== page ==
It is extremely laughable the leeway allowed religion in human society, to peddle legendary amounts of bullsh*t- legitimised by the centuries of unrivalled authority which it held- authority that proved to be bad for women, non religious people, and ‘other’ religious people, all through the history of man.
The history of the Roman Church especially is very clear in this regard.
Churches get tax exemptions, there are exceptions in many countries worldwide for religious people to refuse treatment for their kids if it goes against their sincerely held beliefs. Criticising religion gets people offended deeply to their core, and in the countries where they wouldn’t plain up murder you for your blasphemy, you face social ostracisation or being branded racist or Islamophobic.
Yet we’re talking about a matter of opinion here. Because that’s all religion ever is, one man’s opinion against the other. That’s why there are so many religions the world over, and thousands in the history of man. Yet if I say I wouldn’t pay my taxes because I do not believe in government, I would probably end up in jail. But I could open a church, like our lady of perpetual exemption– and I wouldn’t have to because, God.
I digress. The venerable Mother Teresa, one of the best examples the Catholic Church has of a devout person who dedicated their entire lives to helping others, is set to be declared a saint next year. This is because a miracle attributed to her intercession has been ‘proven’, and thus she qualifies for the two miracle threshold where a figure becomes a saint.
The BBC reports:
Pope Francis has recognised a second miracle attributed to Mother Teresa, clearing the way for the Roman Catholic nun to be declared a saint next year.
The miracle involved the healing of a Brazilian man with several brain tumours in 2008, the Vatican said.
Mother Teresa died in 1997 and was beatified – the first step towards sainthood – in 2003.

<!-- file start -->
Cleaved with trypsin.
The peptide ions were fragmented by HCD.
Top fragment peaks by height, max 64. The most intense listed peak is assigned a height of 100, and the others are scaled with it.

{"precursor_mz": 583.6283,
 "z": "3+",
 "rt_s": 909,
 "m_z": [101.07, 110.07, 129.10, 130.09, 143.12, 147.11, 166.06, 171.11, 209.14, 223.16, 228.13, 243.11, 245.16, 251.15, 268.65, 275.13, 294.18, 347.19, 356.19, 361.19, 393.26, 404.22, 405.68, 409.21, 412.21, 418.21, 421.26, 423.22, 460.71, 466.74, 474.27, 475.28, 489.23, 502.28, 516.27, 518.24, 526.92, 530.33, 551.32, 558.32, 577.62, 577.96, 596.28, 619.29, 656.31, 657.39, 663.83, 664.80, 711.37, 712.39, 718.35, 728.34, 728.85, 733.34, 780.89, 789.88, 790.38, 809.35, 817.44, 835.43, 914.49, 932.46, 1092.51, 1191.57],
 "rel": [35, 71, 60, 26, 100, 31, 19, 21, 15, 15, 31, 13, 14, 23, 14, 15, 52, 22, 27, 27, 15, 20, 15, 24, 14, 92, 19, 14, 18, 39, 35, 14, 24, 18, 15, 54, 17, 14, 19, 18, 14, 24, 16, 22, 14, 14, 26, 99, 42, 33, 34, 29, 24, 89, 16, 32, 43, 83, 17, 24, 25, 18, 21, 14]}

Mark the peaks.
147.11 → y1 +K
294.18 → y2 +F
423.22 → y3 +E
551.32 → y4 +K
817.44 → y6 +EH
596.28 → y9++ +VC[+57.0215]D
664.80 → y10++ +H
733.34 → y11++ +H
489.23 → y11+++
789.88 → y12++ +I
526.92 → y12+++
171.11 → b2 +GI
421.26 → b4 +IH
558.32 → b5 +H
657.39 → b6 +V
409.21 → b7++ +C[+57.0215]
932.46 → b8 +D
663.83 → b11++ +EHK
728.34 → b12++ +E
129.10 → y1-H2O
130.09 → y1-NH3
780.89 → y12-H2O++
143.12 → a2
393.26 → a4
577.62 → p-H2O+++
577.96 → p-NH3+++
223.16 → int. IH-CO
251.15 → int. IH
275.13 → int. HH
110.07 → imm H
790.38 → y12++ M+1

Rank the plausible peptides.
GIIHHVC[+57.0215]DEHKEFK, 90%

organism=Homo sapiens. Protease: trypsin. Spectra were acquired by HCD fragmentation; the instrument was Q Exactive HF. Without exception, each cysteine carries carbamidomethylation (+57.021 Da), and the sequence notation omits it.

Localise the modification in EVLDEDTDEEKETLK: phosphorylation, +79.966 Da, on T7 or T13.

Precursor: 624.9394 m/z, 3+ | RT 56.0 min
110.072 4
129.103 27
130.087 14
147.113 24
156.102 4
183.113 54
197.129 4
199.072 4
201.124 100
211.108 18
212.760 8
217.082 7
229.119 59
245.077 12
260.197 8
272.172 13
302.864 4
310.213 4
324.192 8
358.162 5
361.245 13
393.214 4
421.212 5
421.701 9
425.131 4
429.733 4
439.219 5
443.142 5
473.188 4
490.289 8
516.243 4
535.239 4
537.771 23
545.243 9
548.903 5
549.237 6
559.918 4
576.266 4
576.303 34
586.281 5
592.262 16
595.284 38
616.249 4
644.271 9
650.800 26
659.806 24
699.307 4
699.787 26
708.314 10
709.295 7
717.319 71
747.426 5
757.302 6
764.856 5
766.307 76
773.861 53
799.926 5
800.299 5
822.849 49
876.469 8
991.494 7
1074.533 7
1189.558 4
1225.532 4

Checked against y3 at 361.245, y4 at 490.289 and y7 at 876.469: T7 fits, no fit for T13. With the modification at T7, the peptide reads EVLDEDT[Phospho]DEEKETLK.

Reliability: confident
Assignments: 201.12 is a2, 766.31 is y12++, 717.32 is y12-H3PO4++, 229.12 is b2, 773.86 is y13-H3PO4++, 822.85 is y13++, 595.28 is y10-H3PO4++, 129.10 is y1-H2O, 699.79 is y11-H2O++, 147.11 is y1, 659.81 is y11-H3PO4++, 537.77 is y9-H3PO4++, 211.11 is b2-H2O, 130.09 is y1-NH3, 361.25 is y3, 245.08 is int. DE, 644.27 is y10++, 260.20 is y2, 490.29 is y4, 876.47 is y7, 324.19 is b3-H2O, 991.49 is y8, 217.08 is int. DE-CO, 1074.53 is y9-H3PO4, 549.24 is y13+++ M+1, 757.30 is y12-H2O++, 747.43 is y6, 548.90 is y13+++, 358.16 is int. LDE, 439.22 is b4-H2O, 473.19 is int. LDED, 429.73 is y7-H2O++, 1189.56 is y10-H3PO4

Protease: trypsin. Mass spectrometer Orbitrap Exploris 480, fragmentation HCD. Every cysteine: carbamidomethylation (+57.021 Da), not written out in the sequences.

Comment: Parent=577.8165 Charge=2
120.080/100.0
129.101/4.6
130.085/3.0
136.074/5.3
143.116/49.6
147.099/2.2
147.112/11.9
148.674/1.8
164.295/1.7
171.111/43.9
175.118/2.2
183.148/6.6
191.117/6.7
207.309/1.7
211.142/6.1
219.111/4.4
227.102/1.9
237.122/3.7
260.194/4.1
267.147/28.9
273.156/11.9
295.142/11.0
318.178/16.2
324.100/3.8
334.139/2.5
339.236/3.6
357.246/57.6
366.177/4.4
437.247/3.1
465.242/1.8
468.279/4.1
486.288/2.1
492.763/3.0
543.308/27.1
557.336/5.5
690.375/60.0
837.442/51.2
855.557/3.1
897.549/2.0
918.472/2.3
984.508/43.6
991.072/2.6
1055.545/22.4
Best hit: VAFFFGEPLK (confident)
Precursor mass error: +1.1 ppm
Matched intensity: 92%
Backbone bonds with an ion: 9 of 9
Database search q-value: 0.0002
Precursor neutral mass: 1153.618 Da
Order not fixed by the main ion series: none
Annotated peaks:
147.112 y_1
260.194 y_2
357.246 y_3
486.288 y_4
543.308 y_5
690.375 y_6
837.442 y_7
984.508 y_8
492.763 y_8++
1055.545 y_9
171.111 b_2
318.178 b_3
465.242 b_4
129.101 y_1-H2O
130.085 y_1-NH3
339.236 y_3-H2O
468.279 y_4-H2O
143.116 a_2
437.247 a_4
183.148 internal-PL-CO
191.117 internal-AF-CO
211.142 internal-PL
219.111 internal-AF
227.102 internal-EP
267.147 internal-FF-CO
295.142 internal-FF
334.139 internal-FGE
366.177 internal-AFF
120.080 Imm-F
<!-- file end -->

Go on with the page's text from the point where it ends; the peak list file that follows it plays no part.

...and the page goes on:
She won the Nobel Peace Prize for her work with the poor in the slums of the Indian city of Kolkata (Calcutta).
“The Holy Father has authorised the Congregation for the Causes of Saints to proclaim the decree concerning the miracle attributed to the intercession of blessed Mother Teresa,” the Vatican said on Friday.
She is expected to be canonised in Rome in September.
Beatification by the Catholic Church requires one miracle, while the process of becoming recognised as a saint requires proof of at least two miracles.
Mother Teresa was beatified in 2003 after Pope John Paul II accepted as authentic a miracle attributed to her.
He judged that the curing of an Indian woman suffering from an abdominal tumour was the result of the supernatural intervention of the late Mother Teresa – a claim challenged by Indian rationalists.
So a committee is set up to investigate the authenticity of a miracle attributed to a figure, and then the Pope declares the miracle as either authentic or inauthentic. One gets you beatified, two gets you a sainthood.
Which is why I opened with a long rant on the bullsh*t of religions. Everybody knows we are talking about an issue of faith, so why the pretence of rationally verifying the ‘miracle’ before the sainthood? It has never stopped religious authorities from making outlandish claims in the past, has it? As such attempts to prove the appearance of a red substance in a communion wafer was a miracle showed, these incidents are more often than not simply made up, or point towards a more rational explanation.
Besides, all you require for sainthood is two miracles? Two? Teresa died in 1997, and since then God has only bothered to answer prayers made in her name twice? I presume the world’s billion Catholics send millions of such request per day! Two?
You see, in no other field of endeavour would such blatant bull be accepted. You wouldn’t get hired in any job if your rate of success was as low as Teresa’s, or God’s for that matter. Yet under the cloak of ‘belief’, they continue to be venerated.
You know, the Catholic Church, and religions in general- have never cared for the blasphemous opinions of science. This attempt to ‘prove’ these miracles is a very lame attempt to lend some sophistication to a process that is very out of place in this age of science and reason.
Faith does not require proof, that’s why it’s called faith.